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Integrating Bme Into Ece Curriculum: An Alternate Approach For Meeting The Nation's Need For Qualified Bme Professionals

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2005 Annual Conference


Portland, Oregon

Publication Date

June 12, 2005

Start Date

June 12, 2005

End Date

June 15, 2005



Conference Session

NSF Grantees Poster Session

Page Count


Page Numbers

10.781.1 - 10.781.18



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Paper Authors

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Robi Polikar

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Maria Tahamont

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Ravi Ramachandran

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Linda Head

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NOTE: The first page of text has been automatically extracted and included below in lieu of an abstract

SESSION #: 1526 Integrating BME into ECE Curriculum: An Alternate Approach for

Robi Polikar, Ravi P. Ramachandran, Linda Head and Maria Tahamont Electrical and Computer Engineering, Rowan University, Glassboro, NJ 08028

Abstract: A time honored technique for introducing students to new and emerging topics is to offer electives; however, there are a few major drawbacks to this approach: the topic must be very fo- cused, either depth or breath must be sacrificed, and in either case, only a very limited amount of material can be covered, and students who may not have prior background about the topic often hesitate in electing a course in which they may very well find interest. Furthermore, as the num- ber of credits required for obtaining a BS degree decline over the years due to market pressures, so do the number of electives offered.

Against this background, we propose another time-honored technique, under a new setting, as a paradigm specifically designed for integrating novel content material into existing curricu- lum: develop new laboratory exercises tailored to provide content specific knowledge that relate to the focus areas of existing courses. In our implementation, we use biomedical engineering (BME) as the novel content and the electrical and computer engineering (ECE) as the core cur- riculum, with two primary objectives: to provide ECE students with fundamental and contempo- rary BME knowledge for future career and graduate study opportunities; and to improve stu- dents’ interest in and comprehension of ECE concepts by acquainting them with engineering so- lutions to real world problems in medicine. This approach has several advantages: (1) it is versa- tile, any number of topics can be integrated that the faculty deems important; (2) a broad spec- trum of topics can be addressed as they are distributed throughout the 4-year curriculum, (3) all students are exposed to novel content; (4) very little additional resources are required for imple- mentation; (5) students receive a more well-rounded and broad education within their specific disciplines; (6) experiments are integrated into existing courses, keeping credit count unchanged; “Proceedings of the 2005 American Society for Engineering Education Annual Conference & Exposition Copyright © 2005, American Society for Engineering Education”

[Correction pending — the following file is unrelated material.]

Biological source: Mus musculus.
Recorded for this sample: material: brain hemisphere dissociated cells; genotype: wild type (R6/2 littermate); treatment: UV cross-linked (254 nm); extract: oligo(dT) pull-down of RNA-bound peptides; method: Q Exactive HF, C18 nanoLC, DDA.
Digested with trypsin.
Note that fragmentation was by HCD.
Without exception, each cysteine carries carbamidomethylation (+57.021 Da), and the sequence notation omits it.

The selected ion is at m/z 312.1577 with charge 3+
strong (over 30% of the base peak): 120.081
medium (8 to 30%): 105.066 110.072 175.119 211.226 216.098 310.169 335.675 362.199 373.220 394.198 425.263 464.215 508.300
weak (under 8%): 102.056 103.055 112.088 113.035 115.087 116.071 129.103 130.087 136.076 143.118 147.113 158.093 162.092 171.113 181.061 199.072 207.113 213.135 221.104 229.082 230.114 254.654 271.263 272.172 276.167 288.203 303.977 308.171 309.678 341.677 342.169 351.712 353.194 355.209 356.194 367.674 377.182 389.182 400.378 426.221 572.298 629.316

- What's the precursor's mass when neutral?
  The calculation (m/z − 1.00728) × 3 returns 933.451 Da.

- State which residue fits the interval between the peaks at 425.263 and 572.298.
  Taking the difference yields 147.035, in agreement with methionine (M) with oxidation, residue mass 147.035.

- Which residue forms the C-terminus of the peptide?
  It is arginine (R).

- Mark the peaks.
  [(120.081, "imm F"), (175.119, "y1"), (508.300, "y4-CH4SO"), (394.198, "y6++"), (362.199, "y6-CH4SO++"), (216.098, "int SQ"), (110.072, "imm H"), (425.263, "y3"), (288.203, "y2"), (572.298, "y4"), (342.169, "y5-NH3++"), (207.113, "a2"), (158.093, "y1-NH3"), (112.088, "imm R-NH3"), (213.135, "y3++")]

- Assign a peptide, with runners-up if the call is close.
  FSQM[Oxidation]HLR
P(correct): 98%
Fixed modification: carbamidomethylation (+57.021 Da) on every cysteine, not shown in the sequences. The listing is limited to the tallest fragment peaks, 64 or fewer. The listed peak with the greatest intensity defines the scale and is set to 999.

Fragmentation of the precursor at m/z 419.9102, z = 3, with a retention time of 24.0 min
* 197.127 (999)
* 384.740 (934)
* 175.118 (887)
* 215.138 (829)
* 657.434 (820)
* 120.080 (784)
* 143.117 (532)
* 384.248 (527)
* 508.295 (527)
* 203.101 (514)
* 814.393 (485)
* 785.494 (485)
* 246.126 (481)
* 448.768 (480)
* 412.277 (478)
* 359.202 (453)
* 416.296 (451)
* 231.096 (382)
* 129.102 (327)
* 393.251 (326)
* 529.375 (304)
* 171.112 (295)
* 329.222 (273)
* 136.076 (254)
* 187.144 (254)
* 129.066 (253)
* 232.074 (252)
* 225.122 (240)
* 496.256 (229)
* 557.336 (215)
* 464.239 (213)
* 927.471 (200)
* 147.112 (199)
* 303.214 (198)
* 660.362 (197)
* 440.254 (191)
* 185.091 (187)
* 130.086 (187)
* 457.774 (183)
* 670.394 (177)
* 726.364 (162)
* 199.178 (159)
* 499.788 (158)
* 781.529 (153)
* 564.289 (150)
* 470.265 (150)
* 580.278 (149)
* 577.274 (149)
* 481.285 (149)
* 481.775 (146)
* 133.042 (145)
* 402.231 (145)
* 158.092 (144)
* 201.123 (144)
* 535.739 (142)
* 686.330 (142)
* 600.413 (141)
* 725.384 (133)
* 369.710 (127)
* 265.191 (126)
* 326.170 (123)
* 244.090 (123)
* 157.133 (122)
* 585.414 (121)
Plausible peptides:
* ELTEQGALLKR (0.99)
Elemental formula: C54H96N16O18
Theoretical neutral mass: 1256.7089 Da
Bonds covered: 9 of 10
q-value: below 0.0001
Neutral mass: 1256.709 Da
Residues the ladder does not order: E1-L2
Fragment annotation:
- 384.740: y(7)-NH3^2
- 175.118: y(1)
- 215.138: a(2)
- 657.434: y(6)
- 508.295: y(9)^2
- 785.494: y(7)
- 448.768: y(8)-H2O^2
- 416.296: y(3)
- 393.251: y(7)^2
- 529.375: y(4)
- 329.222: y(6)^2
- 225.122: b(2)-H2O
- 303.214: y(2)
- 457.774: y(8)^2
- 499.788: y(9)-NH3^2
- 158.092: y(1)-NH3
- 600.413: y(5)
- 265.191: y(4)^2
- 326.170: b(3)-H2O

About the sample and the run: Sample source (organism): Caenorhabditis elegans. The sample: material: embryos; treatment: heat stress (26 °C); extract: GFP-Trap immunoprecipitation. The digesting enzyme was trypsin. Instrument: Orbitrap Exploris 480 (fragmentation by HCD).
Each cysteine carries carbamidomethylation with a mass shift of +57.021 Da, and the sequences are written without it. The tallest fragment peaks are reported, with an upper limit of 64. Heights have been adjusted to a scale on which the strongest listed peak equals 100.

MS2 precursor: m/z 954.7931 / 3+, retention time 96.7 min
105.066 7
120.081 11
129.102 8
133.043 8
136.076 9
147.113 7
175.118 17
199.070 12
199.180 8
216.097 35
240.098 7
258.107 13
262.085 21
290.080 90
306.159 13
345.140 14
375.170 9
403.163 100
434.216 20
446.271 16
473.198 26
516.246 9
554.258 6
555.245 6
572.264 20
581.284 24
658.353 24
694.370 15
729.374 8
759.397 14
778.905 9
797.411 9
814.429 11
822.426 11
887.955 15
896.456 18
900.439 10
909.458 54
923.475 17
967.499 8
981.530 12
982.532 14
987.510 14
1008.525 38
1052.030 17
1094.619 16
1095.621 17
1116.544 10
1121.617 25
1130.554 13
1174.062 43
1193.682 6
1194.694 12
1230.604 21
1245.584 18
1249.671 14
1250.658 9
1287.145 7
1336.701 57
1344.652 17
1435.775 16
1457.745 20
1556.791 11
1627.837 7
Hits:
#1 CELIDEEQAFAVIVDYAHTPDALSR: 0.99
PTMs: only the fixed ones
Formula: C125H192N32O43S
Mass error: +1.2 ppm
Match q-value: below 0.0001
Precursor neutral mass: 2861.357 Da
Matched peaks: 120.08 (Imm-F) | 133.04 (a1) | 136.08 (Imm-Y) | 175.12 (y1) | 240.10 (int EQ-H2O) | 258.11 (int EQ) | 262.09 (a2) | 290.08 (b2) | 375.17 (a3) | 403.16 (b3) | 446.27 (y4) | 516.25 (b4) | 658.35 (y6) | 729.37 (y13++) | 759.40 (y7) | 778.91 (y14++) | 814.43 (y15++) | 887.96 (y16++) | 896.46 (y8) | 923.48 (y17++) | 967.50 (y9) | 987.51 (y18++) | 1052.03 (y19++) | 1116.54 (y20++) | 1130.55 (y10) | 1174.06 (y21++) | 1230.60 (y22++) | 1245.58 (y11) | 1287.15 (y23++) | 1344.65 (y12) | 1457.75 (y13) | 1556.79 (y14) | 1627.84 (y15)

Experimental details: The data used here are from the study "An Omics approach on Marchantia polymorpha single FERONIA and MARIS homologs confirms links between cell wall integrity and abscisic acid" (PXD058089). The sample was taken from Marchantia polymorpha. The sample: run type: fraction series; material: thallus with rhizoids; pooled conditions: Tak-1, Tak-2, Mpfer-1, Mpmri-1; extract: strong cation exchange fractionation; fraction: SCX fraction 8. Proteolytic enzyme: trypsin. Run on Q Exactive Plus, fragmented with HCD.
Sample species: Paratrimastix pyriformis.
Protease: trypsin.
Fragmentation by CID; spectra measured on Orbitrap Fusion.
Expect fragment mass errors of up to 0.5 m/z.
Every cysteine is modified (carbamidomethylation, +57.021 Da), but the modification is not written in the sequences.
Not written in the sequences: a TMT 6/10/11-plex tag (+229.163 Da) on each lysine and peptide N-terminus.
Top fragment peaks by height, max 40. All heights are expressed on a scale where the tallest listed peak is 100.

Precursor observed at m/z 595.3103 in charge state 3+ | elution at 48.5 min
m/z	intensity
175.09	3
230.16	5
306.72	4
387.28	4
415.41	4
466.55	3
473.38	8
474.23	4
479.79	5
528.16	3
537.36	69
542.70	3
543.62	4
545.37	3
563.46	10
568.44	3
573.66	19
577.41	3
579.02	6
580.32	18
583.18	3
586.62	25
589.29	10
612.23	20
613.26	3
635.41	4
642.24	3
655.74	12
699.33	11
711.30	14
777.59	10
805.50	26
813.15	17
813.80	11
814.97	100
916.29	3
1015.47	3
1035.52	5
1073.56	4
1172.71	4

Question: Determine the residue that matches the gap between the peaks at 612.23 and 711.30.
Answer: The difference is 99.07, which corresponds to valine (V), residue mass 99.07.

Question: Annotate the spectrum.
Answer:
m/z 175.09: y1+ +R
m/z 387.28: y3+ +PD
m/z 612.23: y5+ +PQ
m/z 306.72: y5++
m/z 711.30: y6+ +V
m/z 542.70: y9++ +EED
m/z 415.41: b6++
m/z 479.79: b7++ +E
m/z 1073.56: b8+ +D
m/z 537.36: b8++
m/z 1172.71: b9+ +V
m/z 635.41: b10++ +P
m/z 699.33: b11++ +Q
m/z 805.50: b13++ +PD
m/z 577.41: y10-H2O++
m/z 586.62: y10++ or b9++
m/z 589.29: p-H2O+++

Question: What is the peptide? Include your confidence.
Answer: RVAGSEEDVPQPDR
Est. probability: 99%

Polikar, R., & Tahamont, M., & Ramachandran, R., & Head, L. (2005, June), Integrating Bme Into Ece Curriculum: An Alternate Approach For Meeting The Nation's Need For Qualified Bme Professionals Paper presented at 2005 Annual Conference, Portland, Oregon. 10.18260/1-2--15209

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